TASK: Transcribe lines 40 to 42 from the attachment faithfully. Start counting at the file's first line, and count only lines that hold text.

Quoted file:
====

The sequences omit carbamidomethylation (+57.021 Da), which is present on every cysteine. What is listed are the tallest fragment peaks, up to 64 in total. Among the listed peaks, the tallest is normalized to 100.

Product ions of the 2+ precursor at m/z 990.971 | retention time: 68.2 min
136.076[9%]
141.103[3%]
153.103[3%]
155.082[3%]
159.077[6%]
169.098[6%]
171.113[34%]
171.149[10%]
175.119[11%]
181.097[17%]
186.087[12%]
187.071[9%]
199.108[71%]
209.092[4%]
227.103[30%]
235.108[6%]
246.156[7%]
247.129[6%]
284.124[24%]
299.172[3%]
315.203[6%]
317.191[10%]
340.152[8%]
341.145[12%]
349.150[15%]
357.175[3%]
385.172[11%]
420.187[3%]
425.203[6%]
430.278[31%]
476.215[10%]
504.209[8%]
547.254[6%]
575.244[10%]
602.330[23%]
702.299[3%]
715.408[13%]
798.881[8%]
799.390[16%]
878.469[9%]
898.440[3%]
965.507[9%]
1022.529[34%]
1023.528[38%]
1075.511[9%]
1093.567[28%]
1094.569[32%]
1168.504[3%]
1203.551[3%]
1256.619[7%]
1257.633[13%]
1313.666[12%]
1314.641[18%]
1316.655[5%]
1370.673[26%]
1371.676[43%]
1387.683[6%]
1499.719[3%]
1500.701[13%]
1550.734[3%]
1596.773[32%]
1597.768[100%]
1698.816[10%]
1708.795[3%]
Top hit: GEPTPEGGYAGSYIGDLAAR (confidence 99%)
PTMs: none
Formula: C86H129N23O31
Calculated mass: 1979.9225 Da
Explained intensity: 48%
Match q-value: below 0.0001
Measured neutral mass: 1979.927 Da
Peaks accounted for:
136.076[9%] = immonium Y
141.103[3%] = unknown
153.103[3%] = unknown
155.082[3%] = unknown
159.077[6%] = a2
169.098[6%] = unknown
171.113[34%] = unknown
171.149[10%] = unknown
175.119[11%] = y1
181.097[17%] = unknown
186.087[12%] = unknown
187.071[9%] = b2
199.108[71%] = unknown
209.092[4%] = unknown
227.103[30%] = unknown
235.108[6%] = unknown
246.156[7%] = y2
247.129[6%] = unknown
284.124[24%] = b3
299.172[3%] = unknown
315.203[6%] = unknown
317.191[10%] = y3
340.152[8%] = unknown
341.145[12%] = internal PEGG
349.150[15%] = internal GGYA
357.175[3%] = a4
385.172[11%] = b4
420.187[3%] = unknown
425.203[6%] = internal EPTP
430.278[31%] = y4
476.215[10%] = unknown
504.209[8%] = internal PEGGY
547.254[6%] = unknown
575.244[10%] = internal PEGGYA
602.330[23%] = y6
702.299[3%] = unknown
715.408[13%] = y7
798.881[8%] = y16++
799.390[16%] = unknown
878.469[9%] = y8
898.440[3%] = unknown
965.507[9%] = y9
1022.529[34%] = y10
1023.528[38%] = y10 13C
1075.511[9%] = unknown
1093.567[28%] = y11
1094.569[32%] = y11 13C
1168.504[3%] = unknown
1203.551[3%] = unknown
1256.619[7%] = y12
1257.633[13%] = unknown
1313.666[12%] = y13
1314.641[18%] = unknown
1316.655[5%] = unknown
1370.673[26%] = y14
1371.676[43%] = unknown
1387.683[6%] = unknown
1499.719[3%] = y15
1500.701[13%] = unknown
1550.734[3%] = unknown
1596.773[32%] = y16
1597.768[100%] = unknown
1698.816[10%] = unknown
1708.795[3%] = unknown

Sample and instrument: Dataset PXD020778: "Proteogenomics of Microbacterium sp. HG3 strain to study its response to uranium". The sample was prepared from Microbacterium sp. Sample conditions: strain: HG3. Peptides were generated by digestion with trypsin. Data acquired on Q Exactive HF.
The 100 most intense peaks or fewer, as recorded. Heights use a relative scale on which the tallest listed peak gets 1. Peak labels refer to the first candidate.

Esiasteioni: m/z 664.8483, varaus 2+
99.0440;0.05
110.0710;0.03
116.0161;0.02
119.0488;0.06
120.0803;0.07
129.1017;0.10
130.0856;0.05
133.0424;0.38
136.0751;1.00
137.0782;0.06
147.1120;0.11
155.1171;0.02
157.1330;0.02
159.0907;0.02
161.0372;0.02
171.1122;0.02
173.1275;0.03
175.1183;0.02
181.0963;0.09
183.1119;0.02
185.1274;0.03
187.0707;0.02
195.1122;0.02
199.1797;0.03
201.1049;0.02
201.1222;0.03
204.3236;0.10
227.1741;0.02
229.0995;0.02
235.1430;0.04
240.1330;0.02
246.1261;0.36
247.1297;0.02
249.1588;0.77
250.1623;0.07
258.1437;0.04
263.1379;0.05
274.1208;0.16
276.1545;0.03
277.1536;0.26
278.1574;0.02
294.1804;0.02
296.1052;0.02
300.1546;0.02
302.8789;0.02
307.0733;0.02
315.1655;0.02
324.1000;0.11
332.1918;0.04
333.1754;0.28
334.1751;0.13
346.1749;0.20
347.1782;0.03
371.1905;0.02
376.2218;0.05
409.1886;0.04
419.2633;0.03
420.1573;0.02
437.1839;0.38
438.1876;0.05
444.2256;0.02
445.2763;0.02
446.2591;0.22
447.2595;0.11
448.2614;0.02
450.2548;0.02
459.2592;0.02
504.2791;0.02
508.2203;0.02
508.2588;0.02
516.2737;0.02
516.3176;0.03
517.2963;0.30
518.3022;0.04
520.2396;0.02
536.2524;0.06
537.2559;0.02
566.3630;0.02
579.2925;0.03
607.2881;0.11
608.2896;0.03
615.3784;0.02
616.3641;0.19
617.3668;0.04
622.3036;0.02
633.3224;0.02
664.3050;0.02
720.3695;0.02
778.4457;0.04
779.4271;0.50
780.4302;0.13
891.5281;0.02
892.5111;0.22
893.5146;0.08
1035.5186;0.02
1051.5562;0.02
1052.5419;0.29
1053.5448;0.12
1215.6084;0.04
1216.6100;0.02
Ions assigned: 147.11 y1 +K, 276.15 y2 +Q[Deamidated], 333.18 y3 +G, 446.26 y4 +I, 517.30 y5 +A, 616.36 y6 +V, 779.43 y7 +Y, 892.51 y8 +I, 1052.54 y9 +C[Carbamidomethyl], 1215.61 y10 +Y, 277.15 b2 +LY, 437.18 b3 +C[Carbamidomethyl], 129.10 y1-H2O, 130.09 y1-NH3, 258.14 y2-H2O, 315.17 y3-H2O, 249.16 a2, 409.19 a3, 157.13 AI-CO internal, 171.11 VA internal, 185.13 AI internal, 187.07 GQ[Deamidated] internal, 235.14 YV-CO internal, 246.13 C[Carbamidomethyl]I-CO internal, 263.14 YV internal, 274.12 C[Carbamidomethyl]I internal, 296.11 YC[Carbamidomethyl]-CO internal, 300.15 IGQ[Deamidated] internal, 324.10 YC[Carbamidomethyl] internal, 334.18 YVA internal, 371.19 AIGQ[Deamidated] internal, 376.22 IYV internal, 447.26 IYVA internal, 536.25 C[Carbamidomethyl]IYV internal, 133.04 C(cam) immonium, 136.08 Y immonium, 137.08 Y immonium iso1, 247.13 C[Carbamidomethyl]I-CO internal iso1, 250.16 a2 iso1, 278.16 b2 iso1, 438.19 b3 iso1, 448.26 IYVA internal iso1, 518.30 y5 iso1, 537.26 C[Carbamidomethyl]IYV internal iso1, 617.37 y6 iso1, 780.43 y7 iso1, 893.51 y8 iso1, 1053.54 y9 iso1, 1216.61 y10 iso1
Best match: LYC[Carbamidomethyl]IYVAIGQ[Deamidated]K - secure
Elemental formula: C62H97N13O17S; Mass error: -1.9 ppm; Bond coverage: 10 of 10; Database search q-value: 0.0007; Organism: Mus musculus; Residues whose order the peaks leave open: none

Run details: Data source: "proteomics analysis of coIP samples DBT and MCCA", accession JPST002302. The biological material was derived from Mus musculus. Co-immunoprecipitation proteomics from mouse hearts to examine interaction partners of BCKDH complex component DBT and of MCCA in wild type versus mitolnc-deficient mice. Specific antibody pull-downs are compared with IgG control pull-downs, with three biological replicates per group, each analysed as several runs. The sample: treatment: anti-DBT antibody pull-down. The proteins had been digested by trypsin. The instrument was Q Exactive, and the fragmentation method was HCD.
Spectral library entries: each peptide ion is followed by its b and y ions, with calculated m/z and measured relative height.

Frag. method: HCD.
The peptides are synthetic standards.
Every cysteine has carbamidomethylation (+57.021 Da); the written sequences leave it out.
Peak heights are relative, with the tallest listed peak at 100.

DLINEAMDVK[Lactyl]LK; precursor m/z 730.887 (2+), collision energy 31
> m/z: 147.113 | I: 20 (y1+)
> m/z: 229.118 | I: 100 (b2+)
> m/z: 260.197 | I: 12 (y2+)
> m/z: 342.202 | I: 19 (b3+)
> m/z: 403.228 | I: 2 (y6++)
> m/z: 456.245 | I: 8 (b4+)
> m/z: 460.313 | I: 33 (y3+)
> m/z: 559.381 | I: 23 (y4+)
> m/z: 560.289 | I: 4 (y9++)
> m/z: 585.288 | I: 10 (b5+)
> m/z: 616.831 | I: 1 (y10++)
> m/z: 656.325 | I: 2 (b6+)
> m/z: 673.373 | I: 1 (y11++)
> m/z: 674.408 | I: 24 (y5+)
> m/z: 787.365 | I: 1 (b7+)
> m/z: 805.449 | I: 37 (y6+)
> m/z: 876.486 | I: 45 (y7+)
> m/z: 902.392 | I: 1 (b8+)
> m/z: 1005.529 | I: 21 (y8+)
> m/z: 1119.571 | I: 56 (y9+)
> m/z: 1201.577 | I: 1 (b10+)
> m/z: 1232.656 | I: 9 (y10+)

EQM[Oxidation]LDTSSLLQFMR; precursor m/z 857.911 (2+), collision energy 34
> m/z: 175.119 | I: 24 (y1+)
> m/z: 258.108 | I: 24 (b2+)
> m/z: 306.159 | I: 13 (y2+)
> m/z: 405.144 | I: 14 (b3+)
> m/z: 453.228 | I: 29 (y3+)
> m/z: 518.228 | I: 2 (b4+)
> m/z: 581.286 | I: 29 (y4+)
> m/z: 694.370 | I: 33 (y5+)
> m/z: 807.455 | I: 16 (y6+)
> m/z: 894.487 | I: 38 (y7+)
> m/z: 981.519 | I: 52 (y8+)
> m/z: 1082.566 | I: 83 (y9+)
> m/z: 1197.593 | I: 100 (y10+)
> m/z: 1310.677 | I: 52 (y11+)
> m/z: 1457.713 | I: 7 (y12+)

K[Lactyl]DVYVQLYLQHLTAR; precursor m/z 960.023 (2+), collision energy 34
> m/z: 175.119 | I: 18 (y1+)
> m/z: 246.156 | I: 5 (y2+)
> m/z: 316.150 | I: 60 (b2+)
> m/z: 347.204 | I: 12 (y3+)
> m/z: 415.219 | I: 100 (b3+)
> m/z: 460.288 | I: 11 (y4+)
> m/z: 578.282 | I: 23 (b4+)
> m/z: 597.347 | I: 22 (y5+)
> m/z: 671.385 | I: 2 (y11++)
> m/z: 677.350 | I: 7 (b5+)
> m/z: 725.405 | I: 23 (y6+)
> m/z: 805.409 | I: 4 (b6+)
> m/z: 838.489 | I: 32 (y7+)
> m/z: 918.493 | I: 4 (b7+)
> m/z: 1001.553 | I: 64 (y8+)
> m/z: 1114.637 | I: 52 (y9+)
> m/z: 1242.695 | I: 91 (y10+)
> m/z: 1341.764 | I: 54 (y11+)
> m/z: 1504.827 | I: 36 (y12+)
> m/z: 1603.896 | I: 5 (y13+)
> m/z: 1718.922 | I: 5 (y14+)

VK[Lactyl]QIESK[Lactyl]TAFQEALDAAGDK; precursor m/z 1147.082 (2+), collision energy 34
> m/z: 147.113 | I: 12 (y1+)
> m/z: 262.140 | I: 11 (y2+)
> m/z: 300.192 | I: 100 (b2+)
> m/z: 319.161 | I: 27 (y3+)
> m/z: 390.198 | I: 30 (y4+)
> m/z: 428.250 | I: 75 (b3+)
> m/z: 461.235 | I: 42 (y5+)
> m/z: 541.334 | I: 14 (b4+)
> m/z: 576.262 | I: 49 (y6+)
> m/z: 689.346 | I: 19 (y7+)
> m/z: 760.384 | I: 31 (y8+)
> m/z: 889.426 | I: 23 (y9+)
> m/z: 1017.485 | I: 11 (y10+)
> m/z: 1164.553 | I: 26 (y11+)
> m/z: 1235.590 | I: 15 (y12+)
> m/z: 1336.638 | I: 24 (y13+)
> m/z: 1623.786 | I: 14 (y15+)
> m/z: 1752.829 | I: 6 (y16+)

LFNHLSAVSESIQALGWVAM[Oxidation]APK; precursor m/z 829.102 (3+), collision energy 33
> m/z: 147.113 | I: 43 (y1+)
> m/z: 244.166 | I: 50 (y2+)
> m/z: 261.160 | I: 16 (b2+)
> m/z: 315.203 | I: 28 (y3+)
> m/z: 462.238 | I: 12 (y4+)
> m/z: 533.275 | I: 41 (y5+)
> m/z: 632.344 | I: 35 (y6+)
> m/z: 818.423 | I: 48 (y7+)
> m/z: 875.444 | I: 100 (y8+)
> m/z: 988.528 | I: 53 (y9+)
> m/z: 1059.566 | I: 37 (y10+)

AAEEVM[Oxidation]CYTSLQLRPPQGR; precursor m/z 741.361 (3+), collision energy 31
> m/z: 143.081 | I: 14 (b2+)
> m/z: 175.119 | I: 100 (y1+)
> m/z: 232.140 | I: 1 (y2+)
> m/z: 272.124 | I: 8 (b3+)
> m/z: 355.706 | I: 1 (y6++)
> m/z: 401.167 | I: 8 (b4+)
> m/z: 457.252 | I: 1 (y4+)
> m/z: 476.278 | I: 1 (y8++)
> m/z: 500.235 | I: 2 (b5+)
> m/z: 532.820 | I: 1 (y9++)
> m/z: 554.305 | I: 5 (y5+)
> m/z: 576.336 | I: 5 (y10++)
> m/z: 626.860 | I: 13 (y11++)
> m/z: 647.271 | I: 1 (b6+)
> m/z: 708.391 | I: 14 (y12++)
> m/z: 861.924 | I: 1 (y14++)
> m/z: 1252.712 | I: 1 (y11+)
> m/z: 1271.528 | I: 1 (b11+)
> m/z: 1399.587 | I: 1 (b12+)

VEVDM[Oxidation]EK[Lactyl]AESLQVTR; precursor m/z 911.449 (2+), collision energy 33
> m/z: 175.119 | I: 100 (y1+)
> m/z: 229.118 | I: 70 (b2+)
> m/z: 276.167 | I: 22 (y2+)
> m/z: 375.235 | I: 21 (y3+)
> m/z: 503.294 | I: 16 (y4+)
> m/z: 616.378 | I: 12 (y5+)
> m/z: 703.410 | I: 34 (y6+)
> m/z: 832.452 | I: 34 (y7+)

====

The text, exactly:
798.881[8%]
799.390[16%]
878.469[9%]